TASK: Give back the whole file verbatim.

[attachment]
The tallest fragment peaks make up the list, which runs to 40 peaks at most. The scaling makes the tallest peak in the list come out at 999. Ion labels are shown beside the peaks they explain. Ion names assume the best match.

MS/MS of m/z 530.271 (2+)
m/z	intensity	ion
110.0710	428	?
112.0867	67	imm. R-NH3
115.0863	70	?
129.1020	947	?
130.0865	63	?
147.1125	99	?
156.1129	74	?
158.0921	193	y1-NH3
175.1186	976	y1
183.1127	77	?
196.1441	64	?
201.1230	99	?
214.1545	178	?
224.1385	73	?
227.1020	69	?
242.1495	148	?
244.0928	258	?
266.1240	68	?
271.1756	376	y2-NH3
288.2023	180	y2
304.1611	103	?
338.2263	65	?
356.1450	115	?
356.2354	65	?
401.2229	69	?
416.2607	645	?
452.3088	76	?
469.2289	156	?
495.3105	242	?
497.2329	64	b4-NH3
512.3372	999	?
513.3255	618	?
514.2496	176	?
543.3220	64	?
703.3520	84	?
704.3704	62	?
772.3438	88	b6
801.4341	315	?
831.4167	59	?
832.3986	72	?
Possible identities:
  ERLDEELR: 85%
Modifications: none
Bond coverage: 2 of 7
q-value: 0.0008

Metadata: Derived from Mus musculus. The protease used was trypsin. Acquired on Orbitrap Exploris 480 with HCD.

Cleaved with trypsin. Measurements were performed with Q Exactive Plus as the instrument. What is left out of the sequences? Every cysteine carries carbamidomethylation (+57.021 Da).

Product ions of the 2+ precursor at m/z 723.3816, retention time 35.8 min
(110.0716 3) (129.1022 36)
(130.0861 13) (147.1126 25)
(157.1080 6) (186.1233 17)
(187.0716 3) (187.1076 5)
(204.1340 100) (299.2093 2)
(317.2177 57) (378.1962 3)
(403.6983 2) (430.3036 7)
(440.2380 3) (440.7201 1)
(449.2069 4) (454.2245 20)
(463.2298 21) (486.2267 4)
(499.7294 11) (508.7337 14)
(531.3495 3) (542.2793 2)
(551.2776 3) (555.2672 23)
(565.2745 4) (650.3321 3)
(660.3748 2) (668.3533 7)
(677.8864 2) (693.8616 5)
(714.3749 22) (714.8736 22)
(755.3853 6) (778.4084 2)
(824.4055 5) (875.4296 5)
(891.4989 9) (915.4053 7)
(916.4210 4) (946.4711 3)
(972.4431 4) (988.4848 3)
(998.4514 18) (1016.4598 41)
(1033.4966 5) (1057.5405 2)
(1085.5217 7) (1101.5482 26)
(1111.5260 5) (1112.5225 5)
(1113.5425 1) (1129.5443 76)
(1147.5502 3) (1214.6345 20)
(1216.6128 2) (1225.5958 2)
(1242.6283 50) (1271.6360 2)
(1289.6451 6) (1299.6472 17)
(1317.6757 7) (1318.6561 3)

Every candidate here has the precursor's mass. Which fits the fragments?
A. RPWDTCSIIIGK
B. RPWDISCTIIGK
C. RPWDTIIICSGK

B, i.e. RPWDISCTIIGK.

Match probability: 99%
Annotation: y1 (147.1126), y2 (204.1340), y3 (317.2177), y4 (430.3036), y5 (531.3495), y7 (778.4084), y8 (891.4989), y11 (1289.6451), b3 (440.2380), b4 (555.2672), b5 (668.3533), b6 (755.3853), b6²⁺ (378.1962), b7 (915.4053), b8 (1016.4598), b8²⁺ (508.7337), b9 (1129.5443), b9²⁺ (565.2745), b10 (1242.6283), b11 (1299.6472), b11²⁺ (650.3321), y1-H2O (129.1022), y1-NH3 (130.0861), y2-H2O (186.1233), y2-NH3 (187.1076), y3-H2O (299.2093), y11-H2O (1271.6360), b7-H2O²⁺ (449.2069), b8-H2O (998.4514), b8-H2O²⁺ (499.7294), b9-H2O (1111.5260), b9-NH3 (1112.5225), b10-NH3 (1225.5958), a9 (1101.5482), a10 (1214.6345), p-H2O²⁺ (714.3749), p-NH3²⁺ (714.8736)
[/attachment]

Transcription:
The tallest fragment peaks make up the list, which runs to 40 peaks at most. The scaling makes the tallest peak in the list come out at 999. Ion labels are shown beside the peaks they explain. Ion names assume the best match.

MS/MS of m/z 530.271 (2+)
m/z	intensity	ion
110.0710	428	?
112.0867	67	imm. R-NH3
115.0863	70	?
129.1020	947	?
130.0865	63	?
147.1125	99	?
156.1129	74	?
158.0921	193	y1-NH3
175.1186	976	y1
183.1127	77	?
196.1441	64	?
201.1230	99	?
214.1545	178	?
224.1385	73	?
227.1020	69	?
242.1495	148	?
244.0928	258	?
266.1240	68	?
271.1756	376	y2-NH3
288.2023	180	y2
304.1611	103	?
338.2263	65	?
356.1450	115	?
356.2354	65	?
401.2229	69	?
416.2607	645	?
452.3088	76	?
469.2289	156	?
495.3105	242	?
497.2329	64	b4-NH3
512.3372	999	?
513.3255	618	?
514.2496	176	?
543.3220	64	?
703.3520	84	?
704.3704	62	?
772.3438	88	b6
801.4341	315	?
831.4167	59	?
832.3986	72	?
Possible identities:
  ERLDEELR: 85%
Modifications: none
Bond coverage: 2 of 7
q-value: 0.0008

Metadata: Derived from Mus musculus. The protease used was trypsin. Acquired on Orbitrap Exploris 480 with HCD.

Cleaved with trypsin. Measurements were performed with Q Exactive Plus as the instrument. What is left out of the sequences? Every cysteine carries carbamidomethylation (+57.021 Da).

Product ions of the 2+ precursor at m/z 723.3816, retention time 35.8 min
(110.0716 3) (129.1022 36)
(130.0861 13) (147.1126 25)
(157.1080 6) (186.1233 17)
(187.0716 3) (187.1076 5)
(204.1340 100) (299.2093 2)
(317.2177 57) (378.1962 3)
(403.6983 2) (430.3036 7)
(440.2380 3) (440.7201 1)
(449.2069 4) (454.2245 20)
(463.2298 21) (486.2267 4)
(499.7294 11) (508.7337 14)
(531.3495 3) (542.2793 2)
(551.2776 3) (555.2672 23)
(565.2745 4) (650.3321 3)
(660.3748 2) (668.3533 7)
(677.8864 2) (693.8616 5)
(714.3749 22) (714.8736 22)
(755.3853 6) (778.4084 2)
(824.4055 5) (875.4296 5)
(891.4989 9) (915.4053 7)
(916.4210 4) (946.4711 3)
(972.4431 4) (988.4848 3)
(998.4514 18) (1016.4598 41)
(1033.4966 5) (1057.5405 2)
(1085.5217 7) (1101.5482 26)
(1111.5260 5) (1112.5225 5)
(1113.5425 1) (1129.5443 76)
(1147.5502 3) (1214.6345 20)
(1216.6128 2) (1225.5958 2)
(1242.6283 50) (1271.6360 2)
(1289.6451 6) (1299.6472 17)
(1317.6757 7) (1318.6561 3)

Every candidate here has the precursor's mass. Which fits the fragments?
A. RPWDTCSIIIGK
B. RPWDISCTIIGK
C. RPWDTIIICSGK

B, i.e. RPWDISCTIIGK.

Match probability: 99%
Annotation: y1 (147.1126), y2 (204.1340), y3 (317.2177), y4 (430.3036), y5 (531.3495), y7 (778.4084), y8 (891.4989), y11 (1289.6451), b3 (440.2380), b4 (555.2672), b5 (668.3533), b6 (755.3853), b6²⁺ (378.1962), b7 (915.4053), b8 (1016.4598), b8²⁺ (508.7337), b9 (1129.5443), b9²⁺ (565.2745), b10 (1242.6283), b11 (1299.6472), b11²⁺ (650.3321), y1-H2O (129.1022), y1-NH3 (130.0861), y2-H2O (186.1233), y2-NH3 (187.1076), y3-H2O (299.2093), y11-H2O (1271.6360), b7-H2O²⁺ (449.2069), b8-H2O (998.4514), b8-H2O²⁺ (499.7294), b9-H2O (1111.5260), b9-NH3 (1112.5225), b10-NH3 (1225.5958), a9 (1101.5482), a10 (1214.6345), p-H2O²⁺ (714.3749), p-NH3²⁺ (714.8736)